Why does light intensity decrease when light passes through a glass block?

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Hi Guys,

I am new to this forum and have a "quick" question.

Say you had a laser pointer and you directed the laser through a glass block and then to a LDR why would the light intensity recorded be lower than without the glass block? What is happening to the light when it is in the glass? And why does making the glass thicker make the light intensity decrease even more?

Thanks a lot.

Oli.
 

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dst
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I'm guessing that the some of the particular photons will have energies corresponding to vibrational modes in the glass (lattice, electronic, molecular, etc). So each time that happens, some light is absorbed.
 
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So the glass actually absorbs some of the light?
 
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Thank you very much, I will give this a good read.
 
Claude Bile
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Increasing the thickness of a glass layer would increase losses due to absorption and scattering since both are dependent on length.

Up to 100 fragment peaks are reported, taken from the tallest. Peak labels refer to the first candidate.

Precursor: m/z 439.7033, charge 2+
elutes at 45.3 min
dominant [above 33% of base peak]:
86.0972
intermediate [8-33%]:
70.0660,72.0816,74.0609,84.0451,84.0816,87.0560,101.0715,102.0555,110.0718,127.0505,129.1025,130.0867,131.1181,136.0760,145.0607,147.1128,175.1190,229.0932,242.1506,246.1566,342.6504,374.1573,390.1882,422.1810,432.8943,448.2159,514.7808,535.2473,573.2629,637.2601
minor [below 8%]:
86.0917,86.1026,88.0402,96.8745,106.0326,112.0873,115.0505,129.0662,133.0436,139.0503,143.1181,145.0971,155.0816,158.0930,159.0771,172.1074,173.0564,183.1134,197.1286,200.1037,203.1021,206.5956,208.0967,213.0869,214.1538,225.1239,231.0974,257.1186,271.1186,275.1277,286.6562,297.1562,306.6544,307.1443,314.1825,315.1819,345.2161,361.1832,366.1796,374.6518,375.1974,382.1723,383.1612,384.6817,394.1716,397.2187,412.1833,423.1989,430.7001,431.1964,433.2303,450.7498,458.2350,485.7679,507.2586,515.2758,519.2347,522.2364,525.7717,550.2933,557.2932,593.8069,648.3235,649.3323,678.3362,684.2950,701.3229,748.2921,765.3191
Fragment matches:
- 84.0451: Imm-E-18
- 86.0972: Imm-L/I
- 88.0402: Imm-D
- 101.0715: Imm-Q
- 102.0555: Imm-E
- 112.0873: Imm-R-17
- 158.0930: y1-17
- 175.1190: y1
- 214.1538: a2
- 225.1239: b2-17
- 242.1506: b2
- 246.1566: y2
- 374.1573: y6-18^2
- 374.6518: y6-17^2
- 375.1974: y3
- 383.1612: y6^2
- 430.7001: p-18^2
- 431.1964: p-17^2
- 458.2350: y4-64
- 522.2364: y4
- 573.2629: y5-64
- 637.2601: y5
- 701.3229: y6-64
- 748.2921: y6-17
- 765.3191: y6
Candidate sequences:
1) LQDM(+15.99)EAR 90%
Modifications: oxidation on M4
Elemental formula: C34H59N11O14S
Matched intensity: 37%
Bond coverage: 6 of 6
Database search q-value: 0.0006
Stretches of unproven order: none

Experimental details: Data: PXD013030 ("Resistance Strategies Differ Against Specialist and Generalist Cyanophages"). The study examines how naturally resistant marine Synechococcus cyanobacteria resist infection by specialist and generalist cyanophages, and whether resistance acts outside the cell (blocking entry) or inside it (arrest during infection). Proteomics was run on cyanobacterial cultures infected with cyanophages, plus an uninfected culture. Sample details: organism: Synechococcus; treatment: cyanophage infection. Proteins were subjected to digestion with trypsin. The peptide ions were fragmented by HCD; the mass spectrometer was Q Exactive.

You also get Fresnel reflections, which is about 4% of the incident light reflected per interface for glass.

Claude.
 
Andy Resnick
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Hi Guys,

I am new to this forum and have a "quick" question.

Say you had a laser pointer and you directed the laser through a glass block and then to a LDR why would the light intensity recorded be lower than without the glass block? What is happening to the light when it is in the glass? And why does making the glass thicker make the light intensity decrease even more?

Thanks a lot.

Oli.
the glass scatters light out of the beam direction. Unless you are working with optical-quality glass, glass is fairly heterogeneous.

Even so, 'perfectly manufactured' glass is oh-so-slightly absorptive.

Plot the intensity as a function of glass thickness- it should be exponential (Beer's law)
 
Claude Bile
Science Advisor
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Even so, 'perfectly manufactured' glass is oh-so-slightly absorptive.
Indeed, the best glass for optical transmission (silica optical fibre) has losses of about 0.1 dB per km, most of which is due to absorption.

Claude.
 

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